Policy & Papers

Transitional Justice: Indonesia Case Study

General Soeharto ruled Indonesia oppressively with an iron fist for 32 years. He rose to power in 1965, in a wave of violence that killed five hundred thousand to a million people, with tens of thousands imprisoned for decades without trial. The “New Order” regime systematically committed gross violations of human rights across the archipelago, repressing rebellion in the outer islands, imposing a development model that required submission and uniformity as well as exploiting Indonesia’s natural resources and human capital to enrich Soeharto’s family and his associates.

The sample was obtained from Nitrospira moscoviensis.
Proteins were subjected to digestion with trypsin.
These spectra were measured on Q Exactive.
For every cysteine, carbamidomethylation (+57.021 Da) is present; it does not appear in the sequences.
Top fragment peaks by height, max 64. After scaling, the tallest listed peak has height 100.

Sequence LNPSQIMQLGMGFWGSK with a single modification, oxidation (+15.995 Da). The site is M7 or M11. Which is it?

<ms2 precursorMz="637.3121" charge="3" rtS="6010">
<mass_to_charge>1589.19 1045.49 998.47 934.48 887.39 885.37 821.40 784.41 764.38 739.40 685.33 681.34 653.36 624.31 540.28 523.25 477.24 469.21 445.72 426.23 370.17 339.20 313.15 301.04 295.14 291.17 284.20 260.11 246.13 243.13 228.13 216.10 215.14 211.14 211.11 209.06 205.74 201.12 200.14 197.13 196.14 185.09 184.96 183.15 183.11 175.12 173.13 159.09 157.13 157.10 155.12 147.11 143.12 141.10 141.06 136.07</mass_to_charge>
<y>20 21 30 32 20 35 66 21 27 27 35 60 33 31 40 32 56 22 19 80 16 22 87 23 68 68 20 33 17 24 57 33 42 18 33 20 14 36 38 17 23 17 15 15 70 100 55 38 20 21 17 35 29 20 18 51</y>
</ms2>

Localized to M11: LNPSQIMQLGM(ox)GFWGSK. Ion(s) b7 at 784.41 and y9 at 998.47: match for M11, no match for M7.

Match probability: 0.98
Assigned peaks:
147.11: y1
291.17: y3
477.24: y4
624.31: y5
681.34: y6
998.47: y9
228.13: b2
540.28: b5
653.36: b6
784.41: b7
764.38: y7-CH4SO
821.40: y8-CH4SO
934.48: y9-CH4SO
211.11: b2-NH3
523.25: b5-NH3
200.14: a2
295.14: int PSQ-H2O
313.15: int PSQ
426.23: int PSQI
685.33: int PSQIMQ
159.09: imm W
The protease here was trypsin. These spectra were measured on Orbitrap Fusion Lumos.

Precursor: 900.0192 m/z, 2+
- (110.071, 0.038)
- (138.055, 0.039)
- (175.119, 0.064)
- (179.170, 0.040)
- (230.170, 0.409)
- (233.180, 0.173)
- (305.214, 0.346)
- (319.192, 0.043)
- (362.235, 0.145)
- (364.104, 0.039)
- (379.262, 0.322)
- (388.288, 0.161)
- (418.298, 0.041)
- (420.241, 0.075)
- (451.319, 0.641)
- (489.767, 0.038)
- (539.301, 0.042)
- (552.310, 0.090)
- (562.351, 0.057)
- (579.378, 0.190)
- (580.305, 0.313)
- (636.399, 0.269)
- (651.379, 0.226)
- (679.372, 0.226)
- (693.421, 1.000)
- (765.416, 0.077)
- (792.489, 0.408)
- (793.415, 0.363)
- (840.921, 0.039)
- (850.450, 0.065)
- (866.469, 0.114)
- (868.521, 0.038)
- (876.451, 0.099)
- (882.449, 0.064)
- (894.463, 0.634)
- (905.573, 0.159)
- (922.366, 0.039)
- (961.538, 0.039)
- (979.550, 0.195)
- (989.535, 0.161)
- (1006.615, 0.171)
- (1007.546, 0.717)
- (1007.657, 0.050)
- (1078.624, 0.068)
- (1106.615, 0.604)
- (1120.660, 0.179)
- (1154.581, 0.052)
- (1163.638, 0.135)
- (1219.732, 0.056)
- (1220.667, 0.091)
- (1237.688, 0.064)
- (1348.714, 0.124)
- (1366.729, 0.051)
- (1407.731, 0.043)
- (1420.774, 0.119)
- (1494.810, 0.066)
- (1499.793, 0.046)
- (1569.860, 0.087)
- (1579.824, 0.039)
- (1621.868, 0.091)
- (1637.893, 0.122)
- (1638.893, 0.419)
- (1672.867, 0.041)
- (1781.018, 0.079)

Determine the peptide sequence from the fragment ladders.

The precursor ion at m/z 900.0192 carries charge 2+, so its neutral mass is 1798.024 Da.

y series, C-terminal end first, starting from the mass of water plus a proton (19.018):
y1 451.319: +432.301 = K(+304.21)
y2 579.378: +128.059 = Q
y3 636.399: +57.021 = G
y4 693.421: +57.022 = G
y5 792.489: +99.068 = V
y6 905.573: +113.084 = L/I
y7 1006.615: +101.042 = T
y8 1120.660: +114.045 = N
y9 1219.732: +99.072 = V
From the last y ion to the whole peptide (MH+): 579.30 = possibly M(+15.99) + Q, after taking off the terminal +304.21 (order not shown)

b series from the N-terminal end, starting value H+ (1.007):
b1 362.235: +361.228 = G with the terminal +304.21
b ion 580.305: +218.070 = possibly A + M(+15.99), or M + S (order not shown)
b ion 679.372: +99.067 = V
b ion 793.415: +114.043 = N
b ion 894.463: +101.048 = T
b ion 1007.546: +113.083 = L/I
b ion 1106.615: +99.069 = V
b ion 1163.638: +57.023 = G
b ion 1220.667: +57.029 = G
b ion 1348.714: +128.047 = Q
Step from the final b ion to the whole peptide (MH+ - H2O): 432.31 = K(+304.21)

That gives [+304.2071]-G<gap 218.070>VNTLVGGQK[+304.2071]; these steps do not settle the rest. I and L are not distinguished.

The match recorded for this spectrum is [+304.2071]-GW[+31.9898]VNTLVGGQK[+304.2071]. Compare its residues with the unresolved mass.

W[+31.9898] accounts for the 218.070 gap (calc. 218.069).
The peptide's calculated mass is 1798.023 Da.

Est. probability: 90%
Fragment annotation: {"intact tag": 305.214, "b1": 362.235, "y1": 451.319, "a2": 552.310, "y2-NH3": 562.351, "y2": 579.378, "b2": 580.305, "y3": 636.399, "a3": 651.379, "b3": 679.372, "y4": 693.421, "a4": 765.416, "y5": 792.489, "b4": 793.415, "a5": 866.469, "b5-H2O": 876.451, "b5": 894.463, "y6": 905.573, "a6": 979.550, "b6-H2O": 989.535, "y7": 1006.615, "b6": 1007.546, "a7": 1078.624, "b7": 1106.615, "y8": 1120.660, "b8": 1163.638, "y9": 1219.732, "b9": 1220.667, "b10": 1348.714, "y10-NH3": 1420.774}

In 1998, the Asian financial crisis led to mass demonstrations that forced Soeharto to resign, marking a transition to reform (or reformasi). This included amending Indonesia’s constitution to include human rights, removing the military from parliament, allowing the establishment of new political parties and direct elections for national and regional leaders, as well as strengthening the powers of the national human rights commission. In 1999, the upper house of parliament made a commitment towards a “just solution” referring to the conflict areas of Irian Jaya (now Papua) and Maluku, announcing its commitment to build “a legal system that guarantees the supremacy of the rule of law and human rights based on justice and truth”.

A year later, the upper house promulgated a resolution on national unity, calling for the establishment of a truth and reconciliation commission. However, two decades later, Indonesia has yet to meet its promise for accountability of the mass violations that took place during the New Order.